It’s funny (meaning it’s sad) how you never realize what you’re doing when you’re doing it. So I thought I would pass along some free advice to you, if you’re feeling safe and comfortable in your own relationship before someone comes over and downs two fingers of Bourbon in your kitchen and then walks out of your life forever.

  1. Communication is essential. See, me? I’m an internalist. I’m afraid of doing things wrong, or saying things wrong, in case the people in my life will discover how much they should be hating me. I don’t share things, like this, and I don’t show emotions, except when I am alone and frequently, for some reason, standing naked in the shower crying against the tile. But if things are going poorly for you, and you have someone else in your life who loves you in that unconditional share-my-life-including-the-bad-shit way, if you shelter them from it you will never know if they care, or how they care, and what they are willing and capable of doing to help you. I needed a lot of help, but I never asked for it because I was afraid of appearing weak, vulnerable and unworthy. And look what happened, anyway.
  2. Have fights. Fights are important. They don’t need to be (nor should they be) loud and violent and obnoxious. But occasionally you will have differences of opinion, or you will not agree about something important, or you will want something they do not. It’s okay to have differences of opinion and it’s even okay to fight. I never fought. I never even discussed my unhappiness or dissatisfaction. And then I became sullen. And then I became scared. And then I became closed off. And when you don’t have fights, and put a lid on your unhappiness and anger, it’s a pressure cooker that will eventually go off in ways you never intended or could foresee. So be annoyed now, instead of insane later.
  3. Love them. Love them a lot. Love them all the time. Show them how much you love them. Show it physically and in words and deeds. Show it demonstrably all the time everywhere. Love isn’t something to keep in a pretty box and open on special occasions. Love isn’t something to meekly hold on to. Love should be shared and shared openly and all the time. Make them sick of how much you love them. Doing the opposite means you don’t. You don’t love them. And then love dies.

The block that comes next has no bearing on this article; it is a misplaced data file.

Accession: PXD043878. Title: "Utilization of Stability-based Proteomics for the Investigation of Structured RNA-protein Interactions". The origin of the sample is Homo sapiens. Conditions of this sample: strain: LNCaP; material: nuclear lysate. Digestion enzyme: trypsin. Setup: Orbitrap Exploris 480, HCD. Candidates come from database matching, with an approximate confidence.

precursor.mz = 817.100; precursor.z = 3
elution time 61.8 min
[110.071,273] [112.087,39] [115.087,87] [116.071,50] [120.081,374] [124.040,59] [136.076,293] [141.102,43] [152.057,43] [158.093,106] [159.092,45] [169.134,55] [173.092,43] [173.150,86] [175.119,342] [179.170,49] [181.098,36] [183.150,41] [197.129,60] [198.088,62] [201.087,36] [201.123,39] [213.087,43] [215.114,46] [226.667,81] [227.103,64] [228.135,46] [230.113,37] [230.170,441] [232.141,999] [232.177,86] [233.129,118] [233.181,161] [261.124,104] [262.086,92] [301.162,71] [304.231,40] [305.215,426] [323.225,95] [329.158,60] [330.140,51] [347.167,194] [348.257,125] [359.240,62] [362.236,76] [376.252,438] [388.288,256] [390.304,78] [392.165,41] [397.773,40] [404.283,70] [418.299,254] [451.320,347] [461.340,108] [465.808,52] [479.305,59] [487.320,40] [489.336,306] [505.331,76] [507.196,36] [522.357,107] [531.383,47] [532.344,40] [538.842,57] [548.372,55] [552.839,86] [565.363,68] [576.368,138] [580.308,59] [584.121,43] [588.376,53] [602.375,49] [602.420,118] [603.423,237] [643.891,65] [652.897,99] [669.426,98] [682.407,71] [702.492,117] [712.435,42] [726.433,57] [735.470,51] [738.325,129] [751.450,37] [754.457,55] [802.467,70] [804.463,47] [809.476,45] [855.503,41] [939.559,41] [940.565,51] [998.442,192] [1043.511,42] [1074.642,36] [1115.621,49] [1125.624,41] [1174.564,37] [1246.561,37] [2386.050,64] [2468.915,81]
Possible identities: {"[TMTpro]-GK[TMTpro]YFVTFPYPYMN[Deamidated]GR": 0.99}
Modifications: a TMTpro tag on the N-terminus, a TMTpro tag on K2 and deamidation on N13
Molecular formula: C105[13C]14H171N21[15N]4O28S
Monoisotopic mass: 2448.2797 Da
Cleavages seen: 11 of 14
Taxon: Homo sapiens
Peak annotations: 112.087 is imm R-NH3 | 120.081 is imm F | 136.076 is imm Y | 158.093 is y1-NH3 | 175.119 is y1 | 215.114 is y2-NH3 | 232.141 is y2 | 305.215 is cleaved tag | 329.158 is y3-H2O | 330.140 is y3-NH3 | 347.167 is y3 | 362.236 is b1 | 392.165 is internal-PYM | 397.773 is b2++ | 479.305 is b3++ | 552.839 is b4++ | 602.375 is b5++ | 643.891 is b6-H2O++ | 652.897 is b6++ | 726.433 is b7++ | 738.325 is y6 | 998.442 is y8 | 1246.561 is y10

4. Say everything. Don’t hold back. Kind of the same thing as Point One, but in this case it also means to be foolish and say dumb things. What sort of a relationship is it where you’re scared that your opinions are pointless, or your words are pointless, or you – you – are pointless? Maybe this is just a “me” thing, but as I reflect on the years that he and I spent together, I realize that I just wanted him to be happy, and a lot of the time I thought that his happiness was more important than mine. I wouldn’t suggest things unless he suggested them. I would agree with his desires and leave mine unvoiced, because I knew they didn’t matter. Even when you don’t have the words – or don’t think you do – try to speak them. Try to explain.
  5. Check in a lot more than you think you need to, and also listen to what you’re told in those moments. When he broke up with me, he confessed to feeling “sad and lonely” and that he had felt that way “for a long time.” Did you get that? We were in a relationship, and he was lonely. Sad, I kind of get. Everyone gets sad about things. You can be sad that your work sucks, or you’re having money problems, or life isn’t turning about to be the carousel of unremitting joy you thought it was going to be (my sadness). But to be lonely inside a relationship? My god, that’s just cruel. You’re supposed to have at least one reliable person there for you and with you to not be lonely. You could not be lonely together. I don’t know when I last checked in with him, because the statement that he had been sad and lonely for a long time stuck an arrow into me and twisted it deep. Not because he meant to do that, but because I hadn’t realized it in the first place.